Women’s Rights on Lockdown: Smallholder Farmers Face the Global Pandemic

How three women farmers are overcoming unique challenges presented by COVID-19

Women’s Rights on Lockdown: Smallholder Farmers Face the Global Pandemic


Women make around 43 per cent of agricultural labour[1] whether they are migrant farmworkers, market traders, or caretakers. Despite this, women’s important role in global food systems is undervalued and women farmers often have fewer legal rights and social protections than men. 

ActionAid conducted research across 13 countries in Asia and Africa[2] and found that COVID-19 has exacerbated the challenges faced by women farmers. Increased burden of unpaid work, limited access to food and decreased mobility are just some of the issues that women farmers are facing.  

Here are three stories of women farmers who, with ActionAid’s support, are overcoming the difficulties of the pandemic.  

Mam Kaddy 

Mama mother of five living in The Gambiatook part in a training conducted by ActionAid where she learnt about business and farming techniques that are more resilient to the effects of climate change. She buila lucrative groundnut processing and soap-making business that allowed her to support her family, build a larger house and employ other women to help with production.   

But Mam’s business took a hit with the outbreak of COVID-19. 

“I spent a significant amount of money to process the groundnuts into paste and oil. Unfortunately, the trade fair was cancelled due to coronavirus. The lumos [weekly markets] have stopped. This makes the marketing of my products very difficult. The baobab and sorrel got spoilt and I sold the groundnut paste and oil at a giveaway price.”   

To keep her business afloat, Mam applied for small loanThis initiative, run by ActionAid’s partner Apex, meant that she could borrow money at an interest rate of 5% which is much lower than banks and other credit unions.  

Now, Mam has restarted her business and is earning a steady income to support her five children through the pandemic.  

“With cash support I was able to buy food for my family and restart my business,” Mam says. 

Mavis Gofa 

Mavis is a smallholder farmer who grew up in rural Zimbabwe. After receiving training by the Zimbabwe Small Organic Farmers Forum (ZIMSOFF) in collaboration with ActionAid Zimbabwe, Mavis began growing droughttolerant grain crops.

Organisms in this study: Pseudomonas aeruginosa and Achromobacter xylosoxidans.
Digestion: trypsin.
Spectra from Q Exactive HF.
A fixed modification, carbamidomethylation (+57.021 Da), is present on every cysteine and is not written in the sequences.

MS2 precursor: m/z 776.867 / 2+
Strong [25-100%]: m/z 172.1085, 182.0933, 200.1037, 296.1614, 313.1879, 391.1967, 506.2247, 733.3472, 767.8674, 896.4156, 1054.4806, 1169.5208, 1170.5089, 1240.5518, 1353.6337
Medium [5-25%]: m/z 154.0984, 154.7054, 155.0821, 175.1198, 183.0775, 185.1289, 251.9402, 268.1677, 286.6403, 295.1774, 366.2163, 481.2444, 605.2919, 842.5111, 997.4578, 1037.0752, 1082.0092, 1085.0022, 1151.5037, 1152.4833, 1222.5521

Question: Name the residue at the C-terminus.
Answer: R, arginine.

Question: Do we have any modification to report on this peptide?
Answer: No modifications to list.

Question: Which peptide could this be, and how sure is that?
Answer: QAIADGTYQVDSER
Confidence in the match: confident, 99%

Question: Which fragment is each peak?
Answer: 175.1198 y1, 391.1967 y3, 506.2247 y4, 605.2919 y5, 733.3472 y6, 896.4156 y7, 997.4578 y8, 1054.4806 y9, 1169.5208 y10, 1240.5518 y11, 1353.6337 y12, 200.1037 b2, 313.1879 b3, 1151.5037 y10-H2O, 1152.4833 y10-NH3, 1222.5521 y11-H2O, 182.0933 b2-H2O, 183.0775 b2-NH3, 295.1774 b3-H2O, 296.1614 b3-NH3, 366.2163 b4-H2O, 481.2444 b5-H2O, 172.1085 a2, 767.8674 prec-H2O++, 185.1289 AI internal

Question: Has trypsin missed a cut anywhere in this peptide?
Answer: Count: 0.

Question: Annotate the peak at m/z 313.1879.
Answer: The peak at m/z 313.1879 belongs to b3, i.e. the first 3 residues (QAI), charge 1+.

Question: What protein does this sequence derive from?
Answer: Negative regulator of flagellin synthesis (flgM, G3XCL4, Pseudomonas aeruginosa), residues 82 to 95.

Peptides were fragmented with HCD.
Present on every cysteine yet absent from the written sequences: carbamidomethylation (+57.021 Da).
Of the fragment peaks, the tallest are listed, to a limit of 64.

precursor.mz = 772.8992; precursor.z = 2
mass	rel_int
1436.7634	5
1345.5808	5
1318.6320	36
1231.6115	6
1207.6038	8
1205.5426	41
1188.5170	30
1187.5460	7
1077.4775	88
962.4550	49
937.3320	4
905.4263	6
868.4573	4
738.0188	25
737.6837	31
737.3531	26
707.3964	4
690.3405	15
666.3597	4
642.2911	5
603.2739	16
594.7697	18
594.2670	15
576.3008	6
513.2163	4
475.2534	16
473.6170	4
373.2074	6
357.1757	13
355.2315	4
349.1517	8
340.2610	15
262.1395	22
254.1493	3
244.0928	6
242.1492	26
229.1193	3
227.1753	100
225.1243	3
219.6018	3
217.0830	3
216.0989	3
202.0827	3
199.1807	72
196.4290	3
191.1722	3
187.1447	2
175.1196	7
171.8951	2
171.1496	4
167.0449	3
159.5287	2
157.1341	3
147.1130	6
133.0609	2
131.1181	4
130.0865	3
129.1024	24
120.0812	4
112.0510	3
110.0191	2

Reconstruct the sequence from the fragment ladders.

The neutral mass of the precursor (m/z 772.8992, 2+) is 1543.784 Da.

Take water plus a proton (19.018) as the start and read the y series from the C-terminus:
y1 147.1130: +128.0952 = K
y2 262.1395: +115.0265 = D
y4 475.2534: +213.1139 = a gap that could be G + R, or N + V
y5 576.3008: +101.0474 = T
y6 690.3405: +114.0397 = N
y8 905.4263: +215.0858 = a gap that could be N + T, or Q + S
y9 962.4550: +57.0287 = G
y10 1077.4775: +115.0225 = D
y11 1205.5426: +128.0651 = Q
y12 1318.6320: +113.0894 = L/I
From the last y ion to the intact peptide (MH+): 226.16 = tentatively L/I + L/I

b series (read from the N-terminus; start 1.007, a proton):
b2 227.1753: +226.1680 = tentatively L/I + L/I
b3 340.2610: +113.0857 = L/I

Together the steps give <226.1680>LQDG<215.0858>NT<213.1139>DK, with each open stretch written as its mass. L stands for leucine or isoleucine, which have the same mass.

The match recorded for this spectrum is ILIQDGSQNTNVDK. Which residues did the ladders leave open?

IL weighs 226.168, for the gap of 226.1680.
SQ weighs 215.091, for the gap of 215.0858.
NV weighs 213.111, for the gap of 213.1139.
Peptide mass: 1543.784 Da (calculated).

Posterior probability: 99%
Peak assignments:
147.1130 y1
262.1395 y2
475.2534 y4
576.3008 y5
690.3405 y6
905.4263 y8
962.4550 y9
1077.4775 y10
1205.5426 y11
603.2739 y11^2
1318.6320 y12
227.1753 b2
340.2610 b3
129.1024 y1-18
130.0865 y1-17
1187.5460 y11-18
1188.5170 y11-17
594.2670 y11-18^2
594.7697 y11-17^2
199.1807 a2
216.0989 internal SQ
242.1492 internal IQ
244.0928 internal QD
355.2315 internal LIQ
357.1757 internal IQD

The crops she grew kept her family well fed and allowed her to earn an income by selling the surplus at the market.  

But the pandemic presented new challenges for Mavis, such as closing the local markets and increasing the burden of unpaid care work. 

“I stay with my grandmother and two cousin brothers. I spend a lot of time doing household tasks and sometimes I wake up very early in the morning so I can balance with my garden work. My grandmother is old, and it is my role to take care of her during this period of Covid-19,” Mavis notes. 

Through ActionAid’s training Mavis learnt to cultivatsmall grains such as sorghum and rapoko and created seeds for her community to store and replant when neededCommunity seed banks are an ActionAid supported initiative that increase food security and help women prepare for emergencies like COVID-19. 

“These crops were underestimated yet they are nutritious. More awareness is needed to teach famers out there to venture into growing OPV [open pollinated varieties] crops and I have seen that less costs are also involved as they do not require fertilizers,” Mavis says. 

Dulali Begum 

Dulali is an agribusiness entrepreneur living in a village in Northern Bangladesh. 

Since 2016, Dulali has been working with ActionAid’s partner SKS, participating in the local women’s savings group called Zamuna Women’s Group. In 2018 the group received livelihoods training which enabled Dulali to set up a small poultry business. 

For a while, her business continued to grow and she was able to support her family. 

But as was the case for many, 2020 looked significantly different for Dulali, and her income and food supply plummeted. Markets closed and transportation was limited making it hard for Dulali to sell her chickens. She was forced to close her business and sell back the 30-day-old chicks for much less than she would have made at market.  

In the first two months of lockdown, Dulali relied on her savings. 

“I became very frustrated when I lost everything due to COVID-19 pandemic and became desperate how would I support my family,” Dulali says. 

Despite these challenges, Dulali was determined not to give up and with a small loan she was able to open a tea shop. Now she is earning a small income for herself and her family and is developing her skills as an entrepreneur. 

COVID-19 has left women smallholder farmers in an even more vulnerable position. A donation can help ActionAid train women smallholder farmers – like Mam, Mavis and Dulali – in innovative business and farming techniques so they can improve their food security and earn a stable household income.

Read the full policy brief about ActionAid’s work with women farmers during COVID-19: Advancing_the_rights_of_women_farmers



[1] According to estimates by the World Food and Agriculture Organisation (FAO) – http://www.fao.org/3/i4741e/i4741e.pdf

[2] Bangladesh and Nepal in Asia, and in Africa, Democratic Republic of Congo, Ethiopia, Ghana, Kenya, Malawi, Rwanda, Senegal, Tanzania, The Gambia, Zambia and Zimbabwe.